Wesley Shrum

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We examine the ways in which the research process differs in developed and developing areas by focusing on two questions: First, is collaboration associated with productivity? Second, is access to the Internet (specifically use of email), associated with reduced problems of collaboration? Recent analyses by Lee and Bozeman (2004) and Walsh and Mahoney(More)
In contrast to recent US studies showing a decrease in core network size, our Kenyan data reveals substantial network growth. We attribute this to the diffusion of mobile telephones. Results from pooled survey data from Nairobi professionals and entrepreneurs in 2002 and 2007 as well as qualitative interviews from 2007 to 2009 show virtual saturation in the(More)
Mobile telephony has diffused more rapidly than any Indian technology in recent memory, yet systematic studies of its impact are rare, focusing on technological rather than social change. We employ network surveys of separate groups of Kerala residents in 2002 and again in 2007 to examine recent shifts in mobile usage patterns and social relationships.(More)
The conventional view depicts scientific communities in the developing world as globally isolated and dependent. Recent studies suggest that individual scientists tend to favor either local or international ties. Yet there are good reasons to believe that both kinds of ties are beneficial for knowledge production. Since they allow for the more efficient(More)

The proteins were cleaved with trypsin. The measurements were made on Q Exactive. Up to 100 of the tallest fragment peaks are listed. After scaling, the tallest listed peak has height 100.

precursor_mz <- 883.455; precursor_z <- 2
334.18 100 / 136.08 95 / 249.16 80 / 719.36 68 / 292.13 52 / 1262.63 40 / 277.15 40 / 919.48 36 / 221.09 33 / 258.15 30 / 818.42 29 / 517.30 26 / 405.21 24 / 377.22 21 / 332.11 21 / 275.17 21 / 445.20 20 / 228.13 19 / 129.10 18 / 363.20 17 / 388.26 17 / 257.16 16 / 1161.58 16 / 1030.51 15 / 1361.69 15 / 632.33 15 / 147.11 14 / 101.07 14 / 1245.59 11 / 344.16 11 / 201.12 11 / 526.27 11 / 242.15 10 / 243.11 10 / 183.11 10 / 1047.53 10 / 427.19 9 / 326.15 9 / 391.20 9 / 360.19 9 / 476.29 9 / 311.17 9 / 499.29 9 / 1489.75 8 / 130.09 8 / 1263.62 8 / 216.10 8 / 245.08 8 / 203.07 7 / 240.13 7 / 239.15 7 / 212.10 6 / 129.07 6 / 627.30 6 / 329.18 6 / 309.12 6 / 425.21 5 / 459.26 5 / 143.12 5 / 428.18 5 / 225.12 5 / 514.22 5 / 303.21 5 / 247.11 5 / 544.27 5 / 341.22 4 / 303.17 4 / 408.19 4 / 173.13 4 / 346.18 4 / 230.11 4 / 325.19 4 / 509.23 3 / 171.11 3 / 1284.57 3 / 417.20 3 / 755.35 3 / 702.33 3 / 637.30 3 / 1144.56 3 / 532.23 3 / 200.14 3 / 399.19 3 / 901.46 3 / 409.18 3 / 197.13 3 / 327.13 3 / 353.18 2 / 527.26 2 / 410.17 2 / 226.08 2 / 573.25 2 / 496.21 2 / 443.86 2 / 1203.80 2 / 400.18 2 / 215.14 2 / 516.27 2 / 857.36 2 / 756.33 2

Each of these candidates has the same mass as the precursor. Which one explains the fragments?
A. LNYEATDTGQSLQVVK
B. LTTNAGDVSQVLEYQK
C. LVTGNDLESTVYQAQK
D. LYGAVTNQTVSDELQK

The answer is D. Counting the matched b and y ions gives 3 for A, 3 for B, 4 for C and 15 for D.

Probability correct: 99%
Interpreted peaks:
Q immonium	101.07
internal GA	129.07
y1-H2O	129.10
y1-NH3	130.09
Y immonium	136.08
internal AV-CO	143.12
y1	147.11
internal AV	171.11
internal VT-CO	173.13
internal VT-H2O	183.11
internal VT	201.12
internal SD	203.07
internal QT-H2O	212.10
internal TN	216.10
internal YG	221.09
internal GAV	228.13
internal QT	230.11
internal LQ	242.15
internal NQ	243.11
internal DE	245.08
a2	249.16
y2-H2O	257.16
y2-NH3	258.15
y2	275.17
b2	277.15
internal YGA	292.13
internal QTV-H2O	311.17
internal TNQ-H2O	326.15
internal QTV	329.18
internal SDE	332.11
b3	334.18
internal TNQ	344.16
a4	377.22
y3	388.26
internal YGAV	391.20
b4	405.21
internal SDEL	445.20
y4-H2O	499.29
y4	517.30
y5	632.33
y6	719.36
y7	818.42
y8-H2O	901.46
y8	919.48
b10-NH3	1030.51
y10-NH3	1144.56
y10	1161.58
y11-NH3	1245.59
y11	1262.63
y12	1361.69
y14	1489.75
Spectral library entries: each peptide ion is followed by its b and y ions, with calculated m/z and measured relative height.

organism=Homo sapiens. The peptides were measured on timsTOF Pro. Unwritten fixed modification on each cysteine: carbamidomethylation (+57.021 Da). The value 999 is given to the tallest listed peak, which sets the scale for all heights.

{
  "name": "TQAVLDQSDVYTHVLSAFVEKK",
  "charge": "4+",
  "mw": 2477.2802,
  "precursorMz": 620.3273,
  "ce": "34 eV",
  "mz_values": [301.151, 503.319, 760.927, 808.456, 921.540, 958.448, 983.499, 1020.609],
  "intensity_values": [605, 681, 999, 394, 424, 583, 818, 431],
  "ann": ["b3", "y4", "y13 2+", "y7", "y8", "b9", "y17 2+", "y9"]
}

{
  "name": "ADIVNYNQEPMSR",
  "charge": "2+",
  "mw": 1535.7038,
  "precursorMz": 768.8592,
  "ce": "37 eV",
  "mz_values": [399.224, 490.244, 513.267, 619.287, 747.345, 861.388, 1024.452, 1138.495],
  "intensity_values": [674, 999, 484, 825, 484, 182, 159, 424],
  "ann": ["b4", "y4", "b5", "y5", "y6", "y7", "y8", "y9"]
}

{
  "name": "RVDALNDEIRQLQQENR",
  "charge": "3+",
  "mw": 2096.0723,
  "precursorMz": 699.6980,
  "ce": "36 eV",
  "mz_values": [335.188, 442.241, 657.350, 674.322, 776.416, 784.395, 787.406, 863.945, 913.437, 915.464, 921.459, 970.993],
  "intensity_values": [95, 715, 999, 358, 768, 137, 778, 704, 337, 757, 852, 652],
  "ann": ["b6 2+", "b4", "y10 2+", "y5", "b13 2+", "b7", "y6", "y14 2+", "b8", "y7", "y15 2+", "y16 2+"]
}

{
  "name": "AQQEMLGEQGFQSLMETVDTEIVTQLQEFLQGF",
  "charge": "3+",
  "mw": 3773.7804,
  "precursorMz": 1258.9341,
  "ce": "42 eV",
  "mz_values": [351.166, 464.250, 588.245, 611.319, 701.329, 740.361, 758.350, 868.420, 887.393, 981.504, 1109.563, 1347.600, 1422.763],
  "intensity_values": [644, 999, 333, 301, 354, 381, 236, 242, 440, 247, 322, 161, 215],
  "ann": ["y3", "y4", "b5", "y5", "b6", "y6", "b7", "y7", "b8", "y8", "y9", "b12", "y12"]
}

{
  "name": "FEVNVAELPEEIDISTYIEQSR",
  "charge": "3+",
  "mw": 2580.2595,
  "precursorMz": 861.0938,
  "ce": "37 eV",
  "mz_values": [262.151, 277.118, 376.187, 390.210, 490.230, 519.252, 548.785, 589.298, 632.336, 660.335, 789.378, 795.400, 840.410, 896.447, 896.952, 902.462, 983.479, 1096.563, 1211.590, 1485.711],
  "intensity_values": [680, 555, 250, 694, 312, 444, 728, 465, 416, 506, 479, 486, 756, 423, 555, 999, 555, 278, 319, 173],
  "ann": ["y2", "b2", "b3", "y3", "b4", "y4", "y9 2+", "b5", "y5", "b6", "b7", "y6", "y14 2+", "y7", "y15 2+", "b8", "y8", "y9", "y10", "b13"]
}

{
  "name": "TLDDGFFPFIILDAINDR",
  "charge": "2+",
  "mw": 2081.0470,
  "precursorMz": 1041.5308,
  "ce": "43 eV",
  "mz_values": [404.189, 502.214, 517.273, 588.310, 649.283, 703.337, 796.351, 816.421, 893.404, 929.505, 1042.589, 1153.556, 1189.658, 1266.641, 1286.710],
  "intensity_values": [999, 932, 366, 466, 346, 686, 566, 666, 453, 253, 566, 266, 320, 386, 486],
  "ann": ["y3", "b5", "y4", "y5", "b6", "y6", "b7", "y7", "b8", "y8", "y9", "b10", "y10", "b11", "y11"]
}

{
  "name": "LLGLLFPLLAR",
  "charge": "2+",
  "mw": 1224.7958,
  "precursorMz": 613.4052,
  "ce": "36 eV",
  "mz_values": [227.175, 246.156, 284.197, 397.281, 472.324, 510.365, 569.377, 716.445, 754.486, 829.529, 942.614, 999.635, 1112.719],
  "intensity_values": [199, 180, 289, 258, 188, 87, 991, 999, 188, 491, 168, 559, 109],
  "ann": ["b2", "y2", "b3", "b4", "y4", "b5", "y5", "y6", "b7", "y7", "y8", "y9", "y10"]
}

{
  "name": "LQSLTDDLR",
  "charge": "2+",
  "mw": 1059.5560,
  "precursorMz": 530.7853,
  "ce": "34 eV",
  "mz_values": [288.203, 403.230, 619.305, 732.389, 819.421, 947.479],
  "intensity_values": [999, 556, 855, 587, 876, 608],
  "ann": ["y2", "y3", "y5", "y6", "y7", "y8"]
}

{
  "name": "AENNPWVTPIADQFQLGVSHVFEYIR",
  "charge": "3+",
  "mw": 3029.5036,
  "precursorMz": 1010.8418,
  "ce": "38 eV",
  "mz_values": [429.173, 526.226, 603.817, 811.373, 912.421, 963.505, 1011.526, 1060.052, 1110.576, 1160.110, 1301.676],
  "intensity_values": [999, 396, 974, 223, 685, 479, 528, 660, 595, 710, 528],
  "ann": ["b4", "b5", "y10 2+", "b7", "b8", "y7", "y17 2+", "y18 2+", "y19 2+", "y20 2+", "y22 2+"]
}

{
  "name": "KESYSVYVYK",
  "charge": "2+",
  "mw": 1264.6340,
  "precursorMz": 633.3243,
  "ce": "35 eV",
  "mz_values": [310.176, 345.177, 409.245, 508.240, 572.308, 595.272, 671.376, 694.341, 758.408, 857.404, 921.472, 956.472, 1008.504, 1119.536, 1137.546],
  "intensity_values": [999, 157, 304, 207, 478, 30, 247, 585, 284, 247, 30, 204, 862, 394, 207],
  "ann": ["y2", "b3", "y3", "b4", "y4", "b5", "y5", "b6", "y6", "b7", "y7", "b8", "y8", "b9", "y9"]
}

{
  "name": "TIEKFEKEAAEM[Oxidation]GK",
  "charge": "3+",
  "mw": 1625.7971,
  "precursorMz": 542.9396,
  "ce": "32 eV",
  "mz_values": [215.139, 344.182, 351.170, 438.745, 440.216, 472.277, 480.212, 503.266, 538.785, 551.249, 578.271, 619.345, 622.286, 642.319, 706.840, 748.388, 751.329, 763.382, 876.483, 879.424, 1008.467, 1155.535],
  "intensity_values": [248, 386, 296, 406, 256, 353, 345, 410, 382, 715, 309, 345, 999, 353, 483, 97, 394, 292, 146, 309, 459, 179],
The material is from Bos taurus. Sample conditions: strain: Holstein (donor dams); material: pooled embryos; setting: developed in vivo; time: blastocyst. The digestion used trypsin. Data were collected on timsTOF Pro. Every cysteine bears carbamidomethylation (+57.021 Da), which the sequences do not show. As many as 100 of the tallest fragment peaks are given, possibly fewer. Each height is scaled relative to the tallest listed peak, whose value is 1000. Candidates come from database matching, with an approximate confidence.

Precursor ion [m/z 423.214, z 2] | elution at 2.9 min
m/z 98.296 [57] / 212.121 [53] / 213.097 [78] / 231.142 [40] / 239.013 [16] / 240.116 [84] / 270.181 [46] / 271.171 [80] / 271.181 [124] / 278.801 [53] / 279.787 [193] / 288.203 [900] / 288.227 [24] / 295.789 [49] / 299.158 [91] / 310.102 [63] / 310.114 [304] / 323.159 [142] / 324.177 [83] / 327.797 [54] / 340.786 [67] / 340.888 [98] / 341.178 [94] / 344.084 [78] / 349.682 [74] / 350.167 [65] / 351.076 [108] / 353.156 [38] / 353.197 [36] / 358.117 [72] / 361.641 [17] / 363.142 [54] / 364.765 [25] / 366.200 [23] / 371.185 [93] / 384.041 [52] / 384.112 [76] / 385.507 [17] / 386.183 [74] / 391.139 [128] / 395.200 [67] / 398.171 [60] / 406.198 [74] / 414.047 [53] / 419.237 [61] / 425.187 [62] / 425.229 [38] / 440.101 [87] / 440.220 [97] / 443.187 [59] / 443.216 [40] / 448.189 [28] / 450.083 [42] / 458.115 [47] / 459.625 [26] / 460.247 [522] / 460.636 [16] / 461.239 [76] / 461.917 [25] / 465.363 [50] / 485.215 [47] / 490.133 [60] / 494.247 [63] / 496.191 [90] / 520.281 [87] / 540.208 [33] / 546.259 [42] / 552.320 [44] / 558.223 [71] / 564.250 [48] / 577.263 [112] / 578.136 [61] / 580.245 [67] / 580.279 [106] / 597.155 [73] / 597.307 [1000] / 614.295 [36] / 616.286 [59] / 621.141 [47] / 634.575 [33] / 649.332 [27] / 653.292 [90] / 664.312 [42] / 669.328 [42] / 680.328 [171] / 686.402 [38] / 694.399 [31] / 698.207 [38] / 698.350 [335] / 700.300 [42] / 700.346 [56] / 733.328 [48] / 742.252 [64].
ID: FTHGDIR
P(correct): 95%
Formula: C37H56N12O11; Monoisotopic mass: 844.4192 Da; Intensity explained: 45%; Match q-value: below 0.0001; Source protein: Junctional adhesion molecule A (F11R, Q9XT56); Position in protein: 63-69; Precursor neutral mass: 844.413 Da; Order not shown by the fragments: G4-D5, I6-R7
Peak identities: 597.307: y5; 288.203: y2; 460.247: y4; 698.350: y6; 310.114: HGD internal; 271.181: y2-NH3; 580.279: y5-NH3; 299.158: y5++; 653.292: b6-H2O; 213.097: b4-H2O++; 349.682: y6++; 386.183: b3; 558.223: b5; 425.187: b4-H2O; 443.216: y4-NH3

Given the importance of social location to research practice, a particularly compelling problem for social studies of science is how research activities emerge in a new sector. Nongovernmental organizations (NGOs) in less developed countries are initiating research, often in a style of 'alternative' agriculture. I account for this development using concepts(More)
Much of what we know about science and technology in less developed countries comes from international databases such as bibliographies and citation, indices. However, it is not clear if researchers whose work appears in international databases are representative of scientists in the developing world as a whole, or whether they differ in terms of important(More)